I tried to take over the retriever market for a entire region, but some idiot decided to fight me on it. I offered to split it with him, but the deal fell through... So I paid mercenaries to bump his freighter every time he left the station (to stop him from going anywhere). I managed to make a a bit of money by raising the prices of retrievers by 1-2 million ISK for the whole region for a month.
Eventually, Eve-Online lost it's fun for me, and I moved on. By far I think this is the greatest MMO ever created. I tried playing others like AION, WOW, and others, but Eve was always my favorite.
So I Moved OnI thought to myself, what could be more fun then being a arms dealer in a video game? It hit me, why can't I do it for real? Of course, I'm kidding. All my time play Eve-Online made me wonder if I had what it took to become a real trader on Wall-Street. I began studying during my night job. I lived, breathed, and obsessed about the stock market. I eventually started trading live last year, and my equity curve was all over the place. I did end up making a lot of money, but I realized I needed to put my own spin on it.
I learned so much along the way, and I am still learning. I am just one of the lucky few that wasn't destroyed by playing with fire. It wasn't until now that I feel like I really truly have some sort of grasp of what is going on the markets. My thinking has completely changed in the past few months. Looking at a chart, I used to see that price action is testing the bottom of the channel, or this dot just turned green (don't worry if you don't know what I'm talking about here, I had to throw this in just in case there's any John Carter fans here. I hate the guy, he is just a master salesmen and not a trader). Now when I look at the chart, I can see that a bunch of traders just got trapped on the wrong side of a move because they thought the trend line was breaking.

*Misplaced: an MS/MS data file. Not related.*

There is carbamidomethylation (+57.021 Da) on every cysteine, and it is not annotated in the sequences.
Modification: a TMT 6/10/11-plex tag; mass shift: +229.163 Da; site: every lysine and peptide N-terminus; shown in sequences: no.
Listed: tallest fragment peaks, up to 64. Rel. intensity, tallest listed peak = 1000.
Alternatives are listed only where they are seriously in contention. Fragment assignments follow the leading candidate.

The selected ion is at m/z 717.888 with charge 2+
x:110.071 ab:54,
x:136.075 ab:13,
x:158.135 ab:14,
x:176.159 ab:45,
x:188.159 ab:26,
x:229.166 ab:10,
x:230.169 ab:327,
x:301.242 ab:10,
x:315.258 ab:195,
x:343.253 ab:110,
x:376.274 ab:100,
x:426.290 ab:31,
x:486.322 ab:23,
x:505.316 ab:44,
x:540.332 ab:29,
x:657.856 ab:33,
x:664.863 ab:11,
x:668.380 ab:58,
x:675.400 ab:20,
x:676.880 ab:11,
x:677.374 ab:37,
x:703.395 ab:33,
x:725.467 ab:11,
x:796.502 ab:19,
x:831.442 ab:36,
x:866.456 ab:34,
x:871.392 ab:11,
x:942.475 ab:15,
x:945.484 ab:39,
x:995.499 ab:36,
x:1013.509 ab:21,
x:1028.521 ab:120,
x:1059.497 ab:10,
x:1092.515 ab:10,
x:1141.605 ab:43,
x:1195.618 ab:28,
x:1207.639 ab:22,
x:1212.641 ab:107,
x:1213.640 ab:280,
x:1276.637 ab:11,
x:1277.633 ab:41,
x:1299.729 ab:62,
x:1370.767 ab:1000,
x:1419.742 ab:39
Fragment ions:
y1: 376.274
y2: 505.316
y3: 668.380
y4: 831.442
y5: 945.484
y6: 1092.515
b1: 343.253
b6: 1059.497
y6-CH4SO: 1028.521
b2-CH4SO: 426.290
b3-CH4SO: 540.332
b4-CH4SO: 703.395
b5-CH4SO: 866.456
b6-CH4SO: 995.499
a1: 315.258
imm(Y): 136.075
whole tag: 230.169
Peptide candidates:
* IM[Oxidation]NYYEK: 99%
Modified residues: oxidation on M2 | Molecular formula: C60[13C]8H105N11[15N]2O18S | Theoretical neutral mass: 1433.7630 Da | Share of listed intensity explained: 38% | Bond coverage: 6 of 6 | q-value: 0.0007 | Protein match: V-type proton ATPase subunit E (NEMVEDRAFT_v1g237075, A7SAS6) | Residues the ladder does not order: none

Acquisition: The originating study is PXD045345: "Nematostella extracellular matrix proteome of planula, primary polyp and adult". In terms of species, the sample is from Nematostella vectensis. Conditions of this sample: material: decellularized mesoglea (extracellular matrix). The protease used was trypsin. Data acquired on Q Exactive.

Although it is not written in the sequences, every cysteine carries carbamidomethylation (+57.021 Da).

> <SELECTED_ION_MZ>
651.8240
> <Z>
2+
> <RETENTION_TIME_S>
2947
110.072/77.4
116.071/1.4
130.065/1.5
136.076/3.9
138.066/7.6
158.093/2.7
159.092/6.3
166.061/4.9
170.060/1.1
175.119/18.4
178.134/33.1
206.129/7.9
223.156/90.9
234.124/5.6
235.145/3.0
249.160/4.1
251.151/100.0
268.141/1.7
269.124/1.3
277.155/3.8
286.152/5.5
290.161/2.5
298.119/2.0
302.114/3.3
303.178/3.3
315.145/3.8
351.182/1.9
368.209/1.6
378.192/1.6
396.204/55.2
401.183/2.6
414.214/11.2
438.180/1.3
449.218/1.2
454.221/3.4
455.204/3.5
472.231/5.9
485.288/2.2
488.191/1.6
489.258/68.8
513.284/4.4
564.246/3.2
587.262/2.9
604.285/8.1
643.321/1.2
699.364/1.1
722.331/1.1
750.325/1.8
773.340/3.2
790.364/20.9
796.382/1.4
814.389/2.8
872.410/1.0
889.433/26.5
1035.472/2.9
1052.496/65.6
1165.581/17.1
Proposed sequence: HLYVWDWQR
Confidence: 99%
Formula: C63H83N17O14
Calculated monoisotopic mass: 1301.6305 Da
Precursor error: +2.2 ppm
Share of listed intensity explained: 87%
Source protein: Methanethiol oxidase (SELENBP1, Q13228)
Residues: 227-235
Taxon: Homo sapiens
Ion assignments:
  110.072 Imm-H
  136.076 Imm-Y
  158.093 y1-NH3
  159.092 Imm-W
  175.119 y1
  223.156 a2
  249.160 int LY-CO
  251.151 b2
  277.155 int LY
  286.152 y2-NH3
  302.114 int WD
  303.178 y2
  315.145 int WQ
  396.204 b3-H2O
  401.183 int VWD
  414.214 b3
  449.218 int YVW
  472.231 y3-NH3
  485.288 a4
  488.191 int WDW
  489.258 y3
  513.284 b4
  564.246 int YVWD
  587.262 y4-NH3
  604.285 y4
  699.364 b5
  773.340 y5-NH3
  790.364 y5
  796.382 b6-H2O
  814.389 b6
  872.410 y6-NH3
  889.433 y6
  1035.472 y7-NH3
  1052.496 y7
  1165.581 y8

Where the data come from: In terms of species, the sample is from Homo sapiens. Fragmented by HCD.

There are so many trading systems out there, but it is just people trying to sell you junk. It doesn't work! To become a trader you need to understand the why something works. Trading is like swimming in a shark invested pool, and your a little piranha trying to take some food from the shark. OK, that was a terrible analogy. The key thing to remember is that trading is a zero sum game. You need to take money from other traders if you want to make any money yourself.
30 Day Challenge... On The Real MarketsI really don't care about becoming rich. To me money represents one thing, freedom. I want to develop the skill set that lets me sit in-front of the computer and earn a paycheck without having to answer to anyone. I want to go on vacation when I want to go on vacation. If I want to skip winter this year, I can go to Florida and skip winter. I want freedom.
So while I am making money while I do this 30 Day Challenge, my goal is to make money consistently. I'm using a discretionary price action trading strategy developed by a guy named Mack. In the past, I got burned by buying expensive strategy from different people. Some of the information was alright, but I quickly realized that these people were just salesmen (AKA John Carter). They always have a new and improved method for just $400 bucks! My favorite was when they tried to up-sell you a year long mentor-ship for 10,000 dollars using high pressure sales tactics (AKA John Carter). Sorry, I figure I should add that this is just my opinion of their services.
Anyways, back on topic, I'm using this strategy because it makes sense to me. The guy is not constantly trying to sell you anything, and does free daily reviews of the ES using his method. I've been working with it for the past few months, and now I am taking it live.
I'm really making the new blog for myself. It helps me to learn something better if I am trying to explain it to someone else.
If anyone is interested in following along, the new blog is Trading By Price Action. If there are any other traders out there, or just someone who wants to learn trading feel please free to drop me a comment on the new site with your email and we can chat. I'll happily answer any questions, and teach my strategy.